At a special meeting of the Upper Grand District School Board on Tuesday night, trustees heard the plans of their staff to ensure the safe re-opening of schools in Guelph and area in just a few weeks time. According to the staff report, the new school year is going to come with big challenges, and a big price tag, but confidence is high that it’s a good plan that will give school kids a taste of normalcy.
The report on the plan to reopen schools was presented orally by several members of the Board’s senior staff. Director of Education Dr. Martha Rogers told the board that there’s been a “flurry of new information” over the last several weeks, and although staff have tried to stay ahead of the curve, they have been struggling to play catch up.
In terms of the numbers, the results of the pre-registration survey show that out of nearly 35,000 responses, 89 per cent chose in-class learning in September while 11 per cent chose the remote option. With such a large percentage of students continuing their education from home, the board will have to rapidly organize, determine the exact number of students staying home per grade level, and assign school administrators to supervise what are essentially virtual schools at both the primary and secondary level.
For kids going back to their physical school building, there will be staggered start times at the beginning of the school year. All classes from junior kindergarten to grade 8 will be split into two cohorts. One cohort of junior kindergarten students will go to school on Tuesday September 8 and Thursday September 10, and the second cohort will go to school Wednesday September 9 and Friday September 11. For other elementary school students from senior kindergarten to grade 8 the first cohort will to school on Tuesday, while the second cohort will go to school on Wednesday and then both cohorts will attend as usual on Thursday.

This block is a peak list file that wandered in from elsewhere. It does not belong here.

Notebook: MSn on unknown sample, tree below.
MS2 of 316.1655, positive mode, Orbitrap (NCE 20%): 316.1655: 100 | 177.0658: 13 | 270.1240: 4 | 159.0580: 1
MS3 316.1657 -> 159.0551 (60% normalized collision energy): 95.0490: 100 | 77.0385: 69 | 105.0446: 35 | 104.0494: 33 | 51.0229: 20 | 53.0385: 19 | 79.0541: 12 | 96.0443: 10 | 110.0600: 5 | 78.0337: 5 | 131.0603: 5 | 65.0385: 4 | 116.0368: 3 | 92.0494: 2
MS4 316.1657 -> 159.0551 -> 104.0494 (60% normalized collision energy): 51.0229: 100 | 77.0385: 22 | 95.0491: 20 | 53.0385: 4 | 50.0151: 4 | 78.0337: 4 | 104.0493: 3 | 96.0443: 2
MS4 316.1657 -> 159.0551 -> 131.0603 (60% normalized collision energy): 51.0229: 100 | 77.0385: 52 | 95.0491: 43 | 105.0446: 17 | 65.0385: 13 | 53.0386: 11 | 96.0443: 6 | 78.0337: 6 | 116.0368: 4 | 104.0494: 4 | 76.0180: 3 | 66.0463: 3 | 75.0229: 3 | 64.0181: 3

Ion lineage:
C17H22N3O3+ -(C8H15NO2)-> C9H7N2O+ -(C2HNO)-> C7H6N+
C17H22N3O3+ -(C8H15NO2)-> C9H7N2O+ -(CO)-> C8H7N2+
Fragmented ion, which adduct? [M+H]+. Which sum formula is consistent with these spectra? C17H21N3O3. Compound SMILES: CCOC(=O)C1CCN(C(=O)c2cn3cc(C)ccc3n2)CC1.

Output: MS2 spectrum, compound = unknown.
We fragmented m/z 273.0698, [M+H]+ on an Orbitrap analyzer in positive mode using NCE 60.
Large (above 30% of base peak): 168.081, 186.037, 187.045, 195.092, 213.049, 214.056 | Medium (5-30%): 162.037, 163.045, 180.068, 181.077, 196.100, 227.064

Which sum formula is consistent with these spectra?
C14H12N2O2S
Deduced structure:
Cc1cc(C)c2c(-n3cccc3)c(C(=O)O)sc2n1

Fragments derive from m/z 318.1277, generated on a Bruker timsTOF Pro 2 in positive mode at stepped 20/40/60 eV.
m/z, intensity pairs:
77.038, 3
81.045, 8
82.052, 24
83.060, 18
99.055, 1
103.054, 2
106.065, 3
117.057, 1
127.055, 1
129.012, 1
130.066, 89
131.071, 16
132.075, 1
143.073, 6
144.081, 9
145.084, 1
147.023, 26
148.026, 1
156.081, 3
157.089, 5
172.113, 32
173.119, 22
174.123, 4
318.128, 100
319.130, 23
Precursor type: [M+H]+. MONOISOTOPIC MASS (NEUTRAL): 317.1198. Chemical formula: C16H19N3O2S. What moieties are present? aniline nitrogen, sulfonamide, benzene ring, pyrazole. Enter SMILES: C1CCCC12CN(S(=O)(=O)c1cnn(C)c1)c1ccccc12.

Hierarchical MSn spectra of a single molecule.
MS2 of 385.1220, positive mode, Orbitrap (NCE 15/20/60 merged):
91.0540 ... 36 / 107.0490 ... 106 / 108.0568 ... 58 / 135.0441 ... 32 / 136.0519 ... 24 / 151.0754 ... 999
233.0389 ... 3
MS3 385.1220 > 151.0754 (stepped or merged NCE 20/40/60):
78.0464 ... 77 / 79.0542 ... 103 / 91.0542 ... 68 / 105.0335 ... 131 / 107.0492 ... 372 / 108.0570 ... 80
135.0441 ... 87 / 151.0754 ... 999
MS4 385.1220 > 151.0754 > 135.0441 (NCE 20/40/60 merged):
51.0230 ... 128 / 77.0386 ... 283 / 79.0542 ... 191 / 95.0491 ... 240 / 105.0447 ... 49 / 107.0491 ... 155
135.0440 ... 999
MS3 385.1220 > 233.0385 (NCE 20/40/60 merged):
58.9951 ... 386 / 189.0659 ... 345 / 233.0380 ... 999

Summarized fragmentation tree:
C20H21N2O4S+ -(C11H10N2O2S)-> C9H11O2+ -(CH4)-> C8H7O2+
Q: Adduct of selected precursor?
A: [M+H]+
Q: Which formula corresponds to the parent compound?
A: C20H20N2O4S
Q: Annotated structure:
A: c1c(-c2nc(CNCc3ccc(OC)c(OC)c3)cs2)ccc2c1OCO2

All cohorts, at all grade levels, will be at school all day starting on Monday September 14.
In high schools, grade 9 students will go back to school on Tuesday, then grade 10 students will join them on Wednesday, followed by the rest of their high school classmates in grade 11 and 12 on Thursday. In addition to the staggered starts, high schools students will be moving to a “quadmester” model, meaning that they will take two courses over a 10 week period before moving on to another two courses. This model will apply to all high school students whether they’re learning in-person or online.
For students learning at home, there will be more structure than when schools had to respond quickly when they shut down in the spring. Students learning at home will be expected to follow a school day similar to their classmates at their physical school building, and in terms of tech needs for those students, staff are expecting to have an easier time providing for students with only one-tenth of the student body staying at home.
In terms of conditions in class, schools will be doing everything possible to keep students physically distant, but there will still be a “significant number of large classes” in area high schools. Things might be a little better in elementary schools though were kindergarten classes will be split in half with teachers and early childhood educators (ECEs) being kept with the same kids at all times. For the other grades, about 100 occasional teachers are going to be hired to help reduce class sizes, but the real issue is space. The board is considering options like outdoor classes to give students more space.